Radhanagar Beach

After a fulfilling meal, we set out for Radhanagar beach, rated as one of Asia’s most beautiful beaches by Times magazine.  It was a wide beach with white sand and blue water. While some of us preferred to take a long walk along the beach, others went swimming into the sea. This is the busiest beach in Havelock with a large number of beachside shops, selling local memorabilia and ornaments made of seashells. There is no water sport in this beach, which made it devoid of touts. We had a nice couple of hours here before returning to our hotel.

Our stay at Havelock came to an end as next morning we took the Makruzz to Neil Island.

Laxmanpur Beach and Howrah Bridge

Neil Island is even smaller than Havelock. It is again mainly inhabited by the refugees from Bangladesh. From the jetty, we were bundled into cars and taken to Laxmanpur 2 beach. It houses a natural bridge on the beach which has been named by local Bengalis as Howrah bridge.  A ten-minute walk where we had to carefully step on small rocks took us to the beach. We had hired a guide, who had one of his arms in a plaster. It seems he fell down while walking on the same beach. This story made us extra careful, but the journey was worthwhile. It was ebb time, and the water had receded to the sea. We sighted different corals right on the beach, some shaped like a beehive, brain and so on. This beach is rough and rustic, but it provided some of the best sights. Our guide, a middle-aged Bengali named Nirmal Das was a repository of knowledge, and we really enjoyed our time with him.

Brain shaped and Beehive Corals

We came back from here in the afternoon and checked into our hotel.  Tango Beach Resort has a private beach, where we spent a lot of time at night and watched the sunrise in the early morning.

After a lunch of crab and fish curry and rice in the hotel, we set out for Bharatpur, the beach next to the jetty which is known for its water sports. We went deep into the sea in a glass-bottomed boat looking at corals and different coloured fish species through the glass. At a designated point, we went snorkeling and had an even more spectacular view of these. The lessons learned from our guide earlier in the morning came handy in identifying the corals.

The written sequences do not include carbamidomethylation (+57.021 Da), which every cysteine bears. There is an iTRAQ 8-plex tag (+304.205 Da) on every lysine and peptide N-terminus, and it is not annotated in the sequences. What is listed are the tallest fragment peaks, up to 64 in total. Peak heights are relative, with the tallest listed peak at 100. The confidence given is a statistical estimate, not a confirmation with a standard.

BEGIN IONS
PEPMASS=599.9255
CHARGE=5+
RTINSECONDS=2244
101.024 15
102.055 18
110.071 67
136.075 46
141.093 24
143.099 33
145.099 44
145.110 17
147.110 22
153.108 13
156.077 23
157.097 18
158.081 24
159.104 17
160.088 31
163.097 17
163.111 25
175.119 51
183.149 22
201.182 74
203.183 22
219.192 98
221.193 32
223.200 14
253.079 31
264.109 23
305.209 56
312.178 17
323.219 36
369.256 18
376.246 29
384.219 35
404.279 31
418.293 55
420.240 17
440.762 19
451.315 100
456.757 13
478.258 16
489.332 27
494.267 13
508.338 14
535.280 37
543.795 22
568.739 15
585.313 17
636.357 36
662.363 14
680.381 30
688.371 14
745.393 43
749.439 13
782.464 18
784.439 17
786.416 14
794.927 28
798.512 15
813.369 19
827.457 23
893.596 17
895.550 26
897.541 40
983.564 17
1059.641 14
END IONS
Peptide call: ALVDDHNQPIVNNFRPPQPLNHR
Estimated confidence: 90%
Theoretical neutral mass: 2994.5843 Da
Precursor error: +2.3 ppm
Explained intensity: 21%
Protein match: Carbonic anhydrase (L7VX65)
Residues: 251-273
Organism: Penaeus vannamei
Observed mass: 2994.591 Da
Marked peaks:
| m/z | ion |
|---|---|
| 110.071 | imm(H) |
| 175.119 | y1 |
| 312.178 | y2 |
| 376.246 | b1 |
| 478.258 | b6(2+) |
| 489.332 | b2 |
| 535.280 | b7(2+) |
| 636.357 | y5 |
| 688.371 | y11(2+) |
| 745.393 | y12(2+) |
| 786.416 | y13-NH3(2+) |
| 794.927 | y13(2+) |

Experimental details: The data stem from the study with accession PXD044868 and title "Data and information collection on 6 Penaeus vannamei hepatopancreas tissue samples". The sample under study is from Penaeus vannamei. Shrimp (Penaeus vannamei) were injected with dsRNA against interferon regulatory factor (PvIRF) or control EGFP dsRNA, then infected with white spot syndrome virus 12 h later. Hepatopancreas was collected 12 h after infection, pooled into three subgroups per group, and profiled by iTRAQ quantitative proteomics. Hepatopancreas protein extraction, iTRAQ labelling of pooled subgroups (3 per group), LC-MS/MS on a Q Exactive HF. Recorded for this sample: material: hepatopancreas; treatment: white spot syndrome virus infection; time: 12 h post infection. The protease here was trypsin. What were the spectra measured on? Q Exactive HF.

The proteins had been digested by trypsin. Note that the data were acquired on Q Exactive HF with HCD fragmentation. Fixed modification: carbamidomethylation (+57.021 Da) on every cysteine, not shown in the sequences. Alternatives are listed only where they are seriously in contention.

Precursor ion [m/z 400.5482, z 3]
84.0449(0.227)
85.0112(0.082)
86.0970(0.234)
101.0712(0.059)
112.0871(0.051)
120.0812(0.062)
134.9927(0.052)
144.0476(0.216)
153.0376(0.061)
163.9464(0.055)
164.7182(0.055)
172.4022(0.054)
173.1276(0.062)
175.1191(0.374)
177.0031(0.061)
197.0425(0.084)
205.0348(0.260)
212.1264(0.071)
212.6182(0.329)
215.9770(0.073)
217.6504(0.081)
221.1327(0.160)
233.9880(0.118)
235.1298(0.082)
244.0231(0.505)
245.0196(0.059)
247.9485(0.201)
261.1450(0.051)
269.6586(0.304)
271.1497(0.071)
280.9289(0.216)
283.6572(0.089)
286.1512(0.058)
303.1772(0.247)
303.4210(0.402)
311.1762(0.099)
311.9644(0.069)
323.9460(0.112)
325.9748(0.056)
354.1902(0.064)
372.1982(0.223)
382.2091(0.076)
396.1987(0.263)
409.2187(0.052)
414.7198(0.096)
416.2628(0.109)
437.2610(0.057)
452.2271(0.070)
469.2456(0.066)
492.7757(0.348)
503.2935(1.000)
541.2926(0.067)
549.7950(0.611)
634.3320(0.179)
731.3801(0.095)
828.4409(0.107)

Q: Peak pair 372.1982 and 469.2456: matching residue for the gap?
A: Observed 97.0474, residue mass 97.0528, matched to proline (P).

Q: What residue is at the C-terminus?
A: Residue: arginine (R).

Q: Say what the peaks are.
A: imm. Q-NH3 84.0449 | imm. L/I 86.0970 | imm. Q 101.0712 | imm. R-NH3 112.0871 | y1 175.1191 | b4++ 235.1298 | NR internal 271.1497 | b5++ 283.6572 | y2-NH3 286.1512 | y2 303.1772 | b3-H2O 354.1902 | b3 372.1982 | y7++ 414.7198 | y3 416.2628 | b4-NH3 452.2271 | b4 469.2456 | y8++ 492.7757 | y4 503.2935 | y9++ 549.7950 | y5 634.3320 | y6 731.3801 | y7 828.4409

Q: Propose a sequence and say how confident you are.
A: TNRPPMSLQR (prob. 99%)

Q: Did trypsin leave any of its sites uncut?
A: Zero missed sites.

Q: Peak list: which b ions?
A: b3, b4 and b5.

Laxmanpur 1 Beach

We were told by travellers we met earlier that Bharatpur is the best place for water sports in the Andamans. Water scooter, scuba diving, sea walk and snorkeling are the various activities one can take part. However, a tip to be remembered here is that late mornings and early afternoons are better times to go for coral watching, as due to the fact that the sunlight illuminates the sea, your underwater vision improves considerably.

Sunrise at Laxmanpur Beach

From Bharatpur, we went to Laxmanpur 1 beach to watch the sunset. The weather God was not very accommodating and the cloud cover ensured a disappointment. However, we had a good time at the seaside shacks, enjoying a cups of tea with muri mixtures and pakodas. As we found out the next morning during sunrise, our hotel was a ten-minute walk from this beach.

Government Ferry (Top) and Shadows on the Waves

Our stay in Neil Island was only for a day. This place definitely merits an additional day. We missed out on the Sitapur beach and did not have time for long walks through the villages. Next morning, we returned to Port Blair in a government ferry. A last tip. Please avoid using these and use the Makkruz if possible. The government ferry is dirty and stuffy inside, the air conditioning hardly works. However, it was a boon in disguise as we spent the entire journey standing on the upper deck and watching the waves go past, and had a great view of many small islands as we approached Port Blair.

Part 1: Port Blair and Around